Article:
Why AEW Has Just Helped Triple H In A Big Way

It's 2022 and WWE have the best storyline in wrestling. How?

Roman Reigns Sami Zayn

The September 24th SmackDown opening segment featuring Roman Reigns, Sami Zayn, The Bloodline, and a brand new shirt was the sort of thing fans and wrestlers alike dream of.

The wrestlers themselves were having a field day with the excellent material. Reigns and Zayn left the biggest impression as the emotional centre, but the face acting from crucial background players The Usos, Solo Sikoa and Paul Heyman were all exceptional too. As they had to be and as they should be - so often wrestling forgets that it's asking you to receive everything you're seeing as real. It can't be real to fans if it doesn't feel that way to the performers.

And who couldn’t be drawn in by the whole thing? The segment - and more on its magic shortly - was that rarest of birds in recent WWE history; it encouraged as much about the future as it did the present.

This, miraculously, is becoming a bit of pattern.

Those that are good with hammers often see nothing but nails, and Triple H loved living that stereotype with his absolutely massive one when it came to beating pushes into the ground as a pro wrestler. A lighter touch in NXT between 2014-2016 proved he had something below the bombast as a booker, but a feverish chase for critical acclaim in the years that followed hit a wall when a genuine alternative scuppered his WWE-mandated one.

And yet, with Triple H now occupying the very hottest seat in the industry through the most unlikely of circumstances, he finds himself in charge of crafting and nurturing a tale peak-era Tony Khan himself would be probably be proud of.

That, of course, is working on the dangerous assumption that “Peak-Era Tony Khan” can now be considered past tense…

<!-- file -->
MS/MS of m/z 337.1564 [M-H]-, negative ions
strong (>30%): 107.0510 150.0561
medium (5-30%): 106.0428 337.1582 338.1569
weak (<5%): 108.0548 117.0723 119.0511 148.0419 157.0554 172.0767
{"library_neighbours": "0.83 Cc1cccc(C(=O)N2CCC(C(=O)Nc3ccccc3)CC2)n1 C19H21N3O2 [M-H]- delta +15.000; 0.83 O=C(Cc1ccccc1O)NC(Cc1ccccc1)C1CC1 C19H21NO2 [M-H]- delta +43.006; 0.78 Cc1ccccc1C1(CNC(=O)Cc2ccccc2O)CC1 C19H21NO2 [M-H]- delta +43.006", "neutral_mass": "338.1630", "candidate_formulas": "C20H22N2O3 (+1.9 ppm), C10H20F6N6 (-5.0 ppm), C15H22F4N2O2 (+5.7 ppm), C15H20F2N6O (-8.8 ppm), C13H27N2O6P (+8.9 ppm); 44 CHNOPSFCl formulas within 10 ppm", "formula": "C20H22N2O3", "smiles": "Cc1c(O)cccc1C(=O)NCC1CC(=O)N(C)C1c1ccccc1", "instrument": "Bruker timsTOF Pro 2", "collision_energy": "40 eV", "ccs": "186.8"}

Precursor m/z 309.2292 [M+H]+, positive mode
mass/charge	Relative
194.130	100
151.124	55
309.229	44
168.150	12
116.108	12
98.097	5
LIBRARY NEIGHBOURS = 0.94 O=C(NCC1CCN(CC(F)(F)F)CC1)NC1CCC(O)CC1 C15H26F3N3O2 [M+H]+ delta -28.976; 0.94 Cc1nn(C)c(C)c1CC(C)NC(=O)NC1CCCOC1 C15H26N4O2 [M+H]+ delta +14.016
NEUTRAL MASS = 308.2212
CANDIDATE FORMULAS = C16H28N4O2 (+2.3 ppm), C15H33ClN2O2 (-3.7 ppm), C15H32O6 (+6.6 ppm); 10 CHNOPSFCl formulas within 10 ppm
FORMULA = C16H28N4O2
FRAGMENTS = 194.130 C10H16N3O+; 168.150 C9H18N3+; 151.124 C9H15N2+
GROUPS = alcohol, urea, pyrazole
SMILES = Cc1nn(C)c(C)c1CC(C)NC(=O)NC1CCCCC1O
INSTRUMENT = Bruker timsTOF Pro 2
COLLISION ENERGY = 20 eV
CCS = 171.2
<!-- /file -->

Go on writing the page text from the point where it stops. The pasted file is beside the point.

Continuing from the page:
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Michael is a writer, editor, podcaster and presenter for WhatCulture Wrestling, and has been with the organisation over 7 years. He primarily produces written, audio and video content on WWE and AEW, but also provides knowledge and insights on all aspects of the wrestling industry thanks to a passion for it dating back over 30 years. As one third of "The Dadley Boyz", Michael has contributed to the huge rise in popularity of the WhatCulture Wrestling Podcast, earning it top spot in the UK's wrestling podcast charts with well over 50,000,000 total downloads. He has been featured as a wrestling analyst for the Tampa Bay Times and Sports Guys Talking Wrestling, and has covered milestone events in New York, Dallas, Las Vegas, London and Cardiff. Michael's background in media stretches beyond wrestling coverage, with a degree in Journalism from the University Of Sunderland (2:1) and a series of published articles in sports, music and culture magazines The Crack, A Love Supreme and Pilot. When not offering his voice up for daily wrestling podcasts, he can be found losing it singing far too loud watching his favourite bands play live. Follow him on X/Twitter - @MichaelHamflett